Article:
I suppose that if I am to argue about what is conservative and what is not, I should define the term itself. The Bing dictionary does a good job in its definition, which includes:
1. reluctance to accept change: unwillingness or slowness to accept change or new ideas
2. right-wing political viewpoint: a right-of-center political philosophy based on a tendency to support gradual rather than abrupt change and to preserve the status quo
3. desire to preserve current societal structure: an ideology that views the existing form of society as worthy of preservation
Now, I realize that the first part of this definition may irk some who call themselves conservative, but caution in enacting change is a positive characteristic and is (or ought to be) central to the conservative approach. We conservatives like to weigh our options carefully before jumping on any bandwagon. We tend to feel that "if it ain't broke, don't fix it." When problems arise, we spend time analyzing all of the potential pros and cons of our approach, discover as many options as possible, and try our best not to throw the baby out with the bathwater. We see public policy as a game of chess with very high stakes, and try to think as many moves ahead as possible. This is the legitimate conservative mindset.
However, many who claim to carry the mantle of conservatism act in a very unconservative way. They embrace sudden and wholesale disruptions in our social institutions. They worship at the altar of privatization to such a degree that it never occurs to them to weigh the benefits of having some public functions performed by public entities. To this end, we have outsourced even the uniforms of our military to foreign nations. Certainly conservatism includes the idea that the individual is responsible for his own outcomes, and thus a large, bloated government is undesirable. However, certain functions have been traditionally government-run for good reasons, and these traditions ought not be simply abandoned on a whim.
Public schooling is another area in which so-called conservatives seem to have abandoned conservatism in their approach. In seeking to use vouchers to replace public schools with private entities, pundits and politicians have failed to consider the benefits of common schools. To understand why common schools exists in the first place, a little history lesson is in order.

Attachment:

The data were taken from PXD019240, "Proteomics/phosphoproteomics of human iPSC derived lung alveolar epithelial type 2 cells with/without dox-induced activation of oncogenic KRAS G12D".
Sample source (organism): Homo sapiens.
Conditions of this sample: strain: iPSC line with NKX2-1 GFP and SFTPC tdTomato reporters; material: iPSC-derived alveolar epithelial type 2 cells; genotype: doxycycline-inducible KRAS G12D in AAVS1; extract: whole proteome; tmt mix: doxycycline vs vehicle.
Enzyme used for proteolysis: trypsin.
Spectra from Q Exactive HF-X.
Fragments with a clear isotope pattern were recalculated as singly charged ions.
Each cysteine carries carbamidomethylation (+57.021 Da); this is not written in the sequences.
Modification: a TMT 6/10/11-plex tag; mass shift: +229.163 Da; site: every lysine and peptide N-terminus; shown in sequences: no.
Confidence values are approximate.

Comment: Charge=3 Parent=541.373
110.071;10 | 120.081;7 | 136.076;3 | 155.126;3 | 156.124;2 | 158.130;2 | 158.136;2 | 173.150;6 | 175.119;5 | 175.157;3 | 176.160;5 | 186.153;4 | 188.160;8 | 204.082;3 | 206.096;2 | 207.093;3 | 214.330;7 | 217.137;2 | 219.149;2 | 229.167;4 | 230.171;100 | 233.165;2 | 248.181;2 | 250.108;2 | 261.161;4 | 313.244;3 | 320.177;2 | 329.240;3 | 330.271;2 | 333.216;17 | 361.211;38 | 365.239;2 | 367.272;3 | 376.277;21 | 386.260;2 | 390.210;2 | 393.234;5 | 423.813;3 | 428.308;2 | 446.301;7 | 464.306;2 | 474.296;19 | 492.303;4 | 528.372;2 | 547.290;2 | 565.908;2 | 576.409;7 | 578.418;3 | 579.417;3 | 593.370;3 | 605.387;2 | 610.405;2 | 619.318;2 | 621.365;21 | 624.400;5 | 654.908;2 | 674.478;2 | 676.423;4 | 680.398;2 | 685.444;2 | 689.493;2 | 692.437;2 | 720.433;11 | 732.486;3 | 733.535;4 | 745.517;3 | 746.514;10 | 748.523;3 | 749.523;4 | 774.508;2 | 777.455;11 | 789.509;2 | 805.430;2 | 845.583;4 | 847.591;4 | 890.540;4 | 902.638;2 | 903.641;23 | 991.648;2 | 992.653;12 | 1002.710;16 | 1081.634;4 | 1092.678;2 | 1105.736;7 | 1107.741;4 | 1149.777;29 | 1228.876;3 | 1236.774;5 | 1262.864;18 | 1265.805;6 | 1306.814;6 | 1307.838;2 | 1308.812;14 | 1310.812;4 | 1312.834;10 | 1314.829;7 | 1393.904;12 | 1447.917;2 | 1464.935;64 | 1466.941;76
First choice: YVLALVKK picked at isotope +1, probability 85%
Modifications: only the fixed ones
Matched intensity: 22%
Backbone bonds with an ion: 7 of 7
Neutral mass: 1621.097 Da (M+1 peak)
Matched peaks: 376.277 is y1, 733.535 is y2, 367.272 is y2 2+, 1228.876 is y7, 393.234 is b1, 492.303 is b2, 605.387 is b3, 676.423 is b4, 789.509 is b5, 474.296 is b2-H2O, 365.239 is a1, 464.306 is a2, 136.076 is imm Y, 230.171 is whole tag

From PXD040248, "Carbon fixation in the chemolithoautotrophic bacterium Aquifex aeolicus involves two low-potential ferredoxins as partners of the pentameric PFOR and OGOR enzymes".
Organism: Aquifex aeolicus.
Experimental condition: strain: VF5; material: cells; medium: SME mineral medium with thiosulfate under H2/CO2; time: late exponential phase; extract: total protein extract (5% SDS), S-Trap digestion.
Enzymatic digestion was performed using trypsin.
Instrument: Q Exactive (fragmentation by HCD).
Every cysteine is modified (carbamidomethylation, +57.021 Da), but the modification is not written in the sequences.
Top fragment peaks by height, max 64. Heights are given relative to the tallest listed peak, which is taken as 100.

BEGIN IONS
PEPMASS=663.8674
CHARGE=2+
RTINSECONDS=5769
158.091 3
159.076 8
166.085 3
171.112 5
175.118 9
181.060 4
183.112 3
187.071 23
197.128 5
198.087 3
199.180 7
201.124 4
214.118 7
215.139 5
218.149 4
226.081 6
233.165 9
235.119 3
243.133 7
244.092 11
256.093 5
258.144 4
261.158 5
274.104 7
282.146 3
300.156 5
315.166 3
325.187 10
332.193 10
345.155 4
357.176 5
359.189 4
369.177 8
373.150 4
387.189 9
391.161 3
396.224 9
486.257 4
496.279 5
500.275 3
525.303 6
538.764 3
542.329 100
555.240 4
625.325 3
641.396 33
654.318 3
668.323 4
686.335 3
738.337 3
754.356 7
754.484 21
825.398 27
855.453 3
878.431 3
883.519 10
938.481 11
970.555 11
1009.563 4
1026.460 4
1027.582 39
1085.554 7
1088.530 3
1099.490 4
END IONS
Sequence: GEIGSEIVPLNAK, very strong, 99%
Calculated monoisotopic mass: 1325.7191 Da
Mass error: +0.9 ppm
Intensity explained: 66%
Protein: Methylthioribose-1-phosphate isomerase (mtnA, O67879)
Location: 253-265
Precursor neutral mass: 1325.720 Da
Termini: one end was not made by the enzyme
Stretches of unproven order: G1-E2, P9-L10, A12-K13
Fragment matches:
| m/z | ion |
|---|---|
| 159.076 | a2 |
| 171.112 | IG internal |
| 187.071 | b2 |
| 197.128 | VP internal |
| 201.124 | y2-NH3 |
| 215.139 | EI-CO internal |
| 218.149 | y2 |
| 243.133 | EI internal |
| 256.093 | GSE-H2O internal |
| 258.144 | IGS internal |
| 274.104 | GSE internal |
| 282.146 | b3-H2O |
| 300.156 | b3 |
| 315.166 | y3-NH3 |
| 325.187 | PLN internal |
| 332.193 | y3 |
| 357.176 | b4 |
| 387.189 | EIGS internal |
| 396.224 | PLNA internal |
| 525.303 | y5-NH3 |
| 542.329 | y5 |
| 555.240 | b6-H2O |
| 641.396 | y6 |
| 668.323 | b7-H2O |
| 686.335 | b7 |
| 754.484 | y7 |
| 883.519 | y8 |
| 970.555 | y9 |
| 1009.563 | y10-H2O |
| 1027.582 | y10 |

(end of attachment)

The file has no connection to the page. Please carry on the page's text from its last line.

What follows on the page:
The first major advocate for common (public) schools was Thomas Jefferson, who wisely understood that a democracy populated by the uninformed would not last very long. Jefferson saw the common schools as a means to enhance patriotism and civic participation. Lessons would include basic math and literacy, but would focus most on the political and historical heritage that spawned the United States. Students would be taught to appreciate the freedoms they enjoy, to be responsible for their own welfare as well as that of the nation, and to cherish the values of hard work, religious liberty, and rugged individualism.
For Jefferson and the nation he led, common schools would promulgate common values and a common culture. Equality of opportunity was a given; all (male) children would have the opportunity to obtain at least a rudimentary academic education. However, those students who displayed more potential would be selected for greater opportunities.
The original concept of the high school was what we now see as the purpose of college. Select students would be sponsored and sent to high schools, perhaps three or four students out of each township. The most excellent high school students would be sponsored for the university (only a few of which existed in Jefferson's time, most of which specialized in theology or legal studies). This select group of citizens would become the future leaders of the nation.
Jefferson's model was followed fairly consistently during the 19th century. Beginning in the early 20th century, the level of educational opportunity was expanded for most students, culminating with the Civil Rights Acts. However, the primary role of common schools did not change. Schools were vehicles for mathematics, literacy, and citizenship, with other skills being taught as extras. For most of the 20th century, common schools were viewed as a central facet of community building. Immigrants learned to become Americans as they went to school with their native-born peers. The melting-pot ideal became reality in the nation's classrooms. Schools did not exist to create a class of future corporate employees, but to prepare future American citizens.
This is the heritage that so-called conservatives would throw away. Private school vouchers would segregate students into like-minded institutions that deny them the opportunity to engage in cultural dialogue, to meld into a common American culture. Muslim students would attend Muslim schools. Burmese students would eventually sort themselves into Burmese schools. Instead of learning how to be Americans, and what America really means, they would remain isolated both physically and culturally. Such an outcome would be dire for the nation's future. It would lead to an inevitable Balkanization, the loss of a united national culture.
Those who mindlessly insist that vouchers are the panacea for American education have failed to engage in the essential function of conservatism, which is to respect traditional ways of doing things enough to at least consider their benefits. The cult of school privatization is not conservative but radical in nature and tone. The fact that some who call themselves conservatives vehemently espouse an idea does not make the idea itself any more conservative.
A true conservative would consider the issue long enough to know that.